Changes between Version 1 and Version 2 of CustomKeyBindings

12/08/08 16:51:41 (9 years ago)
judah (IP:



  • CustomKeyBindings

    v1 v2  
    1 Documentation is TODO. 
     1= Custom Key Bindings = 
     3As of version 0.4.1, the user may specify custom key bindings in their `.haskeline` file.  The two new settings are: 
     4 - {{{keyseq: <string> <key>}}} (POSIX-only: add a new key sequence) 
     5 - {{{bind: <key> <key>}}} (bind the first key to the actions of the second key) 
     7where {{{<string>}}} is a Haskell string and {{{<key>}}} is either: 
     8 - a single character 
     9 - `f<n>` (a function key) 
     10 - `left, right, down, up` 
     11 - `backspace, delete, home, end, killline` 
     12 - `return, tab, escape` 
     13 - `ctrl-<key>`, `shift-<key>`, `meta-<key>` 
     15Note that the `meta-` key is `ALT` on Windows.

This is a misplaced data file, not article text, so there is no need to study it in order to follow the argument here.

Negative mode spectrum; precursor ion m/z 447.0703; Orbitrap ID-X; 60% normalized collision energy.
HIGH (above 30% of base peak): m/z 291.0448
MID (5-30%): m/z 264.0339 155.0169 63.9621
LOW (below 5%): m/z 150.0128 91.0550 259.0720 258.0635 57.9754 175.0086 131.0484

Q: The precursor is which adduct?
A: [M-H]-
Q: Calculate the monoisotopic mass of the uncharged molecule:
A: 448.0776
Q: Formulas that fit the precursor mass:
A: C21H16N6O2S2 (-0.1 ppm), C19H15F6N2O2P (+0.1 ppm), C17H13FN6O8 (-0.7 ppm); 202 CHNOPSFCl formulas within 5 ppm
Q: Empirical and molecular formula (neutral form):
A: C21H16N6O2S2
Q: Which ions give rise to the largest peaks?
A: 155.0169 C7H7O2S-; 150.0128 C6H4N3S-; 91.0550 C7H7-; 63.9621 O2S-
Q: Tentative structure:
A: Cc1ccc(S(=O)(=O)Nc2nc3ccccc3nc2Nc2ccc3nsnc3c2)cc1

17These features are pretty new, so feedback and suggestions are encouraged. 
     19 == Examples == 
     21The following lines will cause the backspace key to move one character to the left nondestructively, and meta-backspace to delete the character to the left of the cursor: 
     23bind: backspace left 
     24bind: meta-backspace backspace 
     28=== Control-left/right === 
     30The following instructions will make `ctrl-left` and `ctrl-right` skip words. 
     32First, we check `KeyBindings` to see that `M-B` and `M-F` are bound by default to the commands we want.  So the necessary `bind` commands are: 
     34bind: ctrl-left meta-b 
     35bind: ctrl-right meta-f 
     38That's sufficient on Windows, but for POSIX systems a couple more steps are needed.  Normally Haskeline looks up a key sequence in the system `terminfo` database; however `ctrl-left` and `ctrl-right` don't have a standard capability name, so Haskeline needs to be told manually what their key sequence is.   
     40To find out their control sequences, you can do something like: 
     42$ ghc -e getLine 
     43<press ctrl-left, then return>^[[5D 
     45$ ghc -e getLine 
     46<press ctrl-right, then return>^[[5C 
     50Thus we add the following lines (which will be ignored on Windows): 
     52keyseq: "\ESC[5D" ctrl-left 
     53keyseq: "\ESC[5C" ctrl-right